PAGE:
Market Cap = current stock price * the number of shares outstanding

For example, Apple’s Market Cap based on its shares and closing price as of 5/31/2016 is:

5,477,425,000 (shares per form 10-Q as of April 8, 2016)  * $99.86 (closing price 5/31/2016) = $546,975,660,500

 

As a general rule, the size of companies are divided into Large, Mid and Small.  These categories are based on a % of total corporate value.  Large companies make up 70% of corporate value, mid cap companies have the next 20% of value, and small companies are the last 10% of value across publicly traded companies.  As a result of this division, mutual funds and ETFs are divided into the corresponding categories.  The goal of the categories is to help reduce the number of funds that need to be reviewed as investment decisions are made, but can sometimes make it more confusing without an explanation.  Below is a table that covers the different fund categories and examples of companies and funds for each.

Fund Category Index Examples Examples of Companies Mutual Fund Examples
Large Cap Blend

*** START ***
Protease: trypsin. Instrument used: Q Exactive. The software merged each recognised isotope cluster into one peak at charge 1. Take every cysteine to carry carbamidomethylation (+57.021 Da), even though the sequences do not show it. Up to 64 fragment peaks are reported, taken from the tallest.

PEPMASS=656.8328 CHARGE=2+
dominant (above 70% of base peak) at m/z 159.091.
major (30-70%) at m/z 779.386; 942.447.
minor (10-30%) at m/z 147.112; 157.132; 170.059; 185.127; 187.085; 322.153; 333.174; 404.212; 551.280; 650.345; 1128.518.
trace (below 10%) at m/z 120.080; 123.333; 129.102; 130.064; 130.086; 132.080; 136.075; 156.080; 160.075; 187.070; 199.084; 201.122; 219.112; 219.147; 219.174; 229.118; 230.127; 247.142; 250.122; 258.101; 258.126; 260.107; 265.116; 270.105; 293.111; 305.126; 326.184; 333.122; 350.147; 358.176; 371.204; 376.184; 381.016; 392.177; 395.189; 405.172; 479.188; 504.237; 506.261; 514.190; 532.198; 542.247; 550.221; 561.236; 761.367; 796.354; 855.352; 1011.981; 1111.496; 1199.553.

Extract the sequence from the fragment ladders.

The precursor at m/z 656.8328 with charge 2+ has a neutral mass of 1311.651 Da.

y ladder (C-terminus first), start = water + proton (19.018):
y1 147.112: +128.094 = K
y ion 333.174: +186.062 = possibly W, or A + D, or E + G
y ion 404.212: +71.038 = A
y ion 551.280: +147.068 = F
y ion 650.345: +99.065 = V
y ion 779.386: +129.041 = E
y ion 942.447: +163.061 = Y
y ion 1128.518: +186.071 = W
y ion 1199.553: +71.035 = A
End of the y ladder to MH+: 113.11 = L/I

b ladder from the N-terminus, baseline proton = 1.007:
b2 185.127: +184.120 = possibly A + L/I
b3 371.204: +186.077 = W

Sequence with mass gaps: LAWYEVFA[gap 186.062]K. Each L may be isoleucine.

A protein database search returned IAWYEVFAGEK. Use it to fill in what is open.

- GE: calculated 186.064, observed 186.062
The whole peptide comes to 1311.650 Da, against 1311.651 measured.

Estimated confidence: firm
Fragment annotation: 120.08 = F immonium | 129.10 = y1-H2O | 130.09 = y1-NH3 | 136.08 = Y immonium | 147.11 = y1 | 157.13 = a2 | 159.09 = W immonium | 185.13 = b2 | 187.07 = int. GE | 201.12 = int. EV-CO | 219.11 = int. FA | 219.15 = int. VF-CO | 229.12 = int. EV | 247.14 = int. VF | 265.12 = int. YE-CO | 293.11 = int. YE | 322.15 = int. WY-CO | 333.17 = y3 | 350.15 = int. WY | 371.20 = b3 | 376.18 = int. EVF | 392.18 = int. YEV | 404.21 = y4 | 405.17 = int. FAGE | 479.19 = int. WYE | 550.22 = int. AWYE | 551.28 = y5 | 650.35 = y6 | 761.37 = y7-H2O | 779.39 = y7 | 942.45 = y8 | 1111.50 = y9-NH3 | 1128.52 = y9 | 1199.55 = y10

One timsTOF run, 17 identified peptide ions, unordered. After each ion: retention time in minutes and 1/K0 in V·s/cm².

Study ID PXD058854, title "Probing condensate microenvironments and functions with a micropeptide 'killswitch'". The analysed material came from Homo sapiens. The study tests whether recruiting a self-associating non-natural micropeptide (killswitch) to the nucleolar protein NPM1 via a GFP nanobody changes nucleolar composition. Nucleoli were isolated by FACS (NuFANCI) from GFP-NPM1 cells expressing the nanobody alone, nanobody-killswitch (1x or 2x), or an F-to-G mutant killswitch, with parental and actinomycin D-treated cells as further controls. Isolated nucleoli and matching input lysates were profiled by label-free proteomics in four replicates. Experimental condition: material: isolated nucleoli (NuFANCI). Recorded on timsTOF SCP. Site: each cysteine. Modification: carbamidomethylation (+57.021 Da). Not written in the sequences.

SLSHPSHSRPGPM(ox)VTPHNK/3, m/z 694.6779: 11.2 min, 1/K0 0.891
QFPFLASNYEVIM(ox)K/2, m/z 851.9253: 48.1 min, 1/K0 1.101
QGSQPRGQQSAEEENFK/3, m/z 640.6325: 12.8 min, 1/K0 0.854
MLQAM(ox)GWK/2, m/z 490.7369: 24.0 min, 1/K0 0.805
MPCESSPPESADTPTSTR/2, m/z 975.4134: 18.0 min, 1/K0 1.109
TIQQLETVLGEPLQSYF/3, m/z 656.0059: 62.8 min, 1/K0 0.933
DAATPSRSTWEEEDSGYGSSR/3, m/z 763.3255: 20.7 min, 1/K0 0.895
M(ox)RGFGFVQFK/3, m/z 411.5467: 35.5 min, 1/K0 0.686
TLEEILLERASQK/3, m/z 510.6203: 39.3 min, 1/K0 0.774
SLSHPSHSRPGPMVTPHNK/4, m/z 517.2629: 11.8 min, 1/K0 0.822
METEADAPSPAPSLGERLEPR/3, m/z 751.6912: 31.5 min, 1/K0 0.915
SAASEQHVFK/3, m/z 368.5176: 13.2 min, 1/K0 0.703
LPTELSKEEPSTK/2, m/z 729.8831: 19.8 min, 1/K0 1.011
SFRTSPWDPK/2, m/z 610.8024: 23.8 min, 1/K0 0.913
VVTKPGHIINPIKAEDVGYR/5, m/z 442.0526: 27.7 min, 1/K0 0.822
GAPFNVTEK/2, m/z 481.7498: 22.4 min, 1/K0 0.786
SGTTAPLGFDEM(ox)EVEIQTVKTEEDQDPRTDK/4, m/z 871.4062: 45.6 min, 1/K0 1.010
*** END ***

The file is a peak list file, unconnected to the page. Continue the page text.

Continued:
S&P 500
Russell 1000

Apple
Google
Wal-mart 
Coca-Cola
JP Morgan

American Funds Fundamental Investor
Davis NY Venture
Vanguard 500 Index

Large Cap Growth  S&P 500 Growth
Russell 1000 Growth
Walt Disney
Home Depot
Visa

American Funds AMCAP
Fidelity Contrafund
Vanguard Growth Index 

Large Cap Value S&P 500 Value
Russell 1000 Value
Exxon Mobil
Proctor & Gamble
Verizon Communications

T. Rowe Price Value
Columbia Dividend Income
Vanguard Value Index

Mid Cap Blend/Core

S&P Mid Cap 400
Russell Midcap

Clorox Co.
Whirlpool
CBRE Group

Fidelity Spartan Extended Market Index
Vanguard Exended Market Index
Vanguard Mid Cap Index

Mid Cap Growth S&P Mid Cap 400 Growth
Russell Midcap Growth
CarMax
Hanesbrands
Expedia

T. Rowe Price Mid-Cap Growth
Columbia Acorn
Vanguard Mid-Cap Growth Index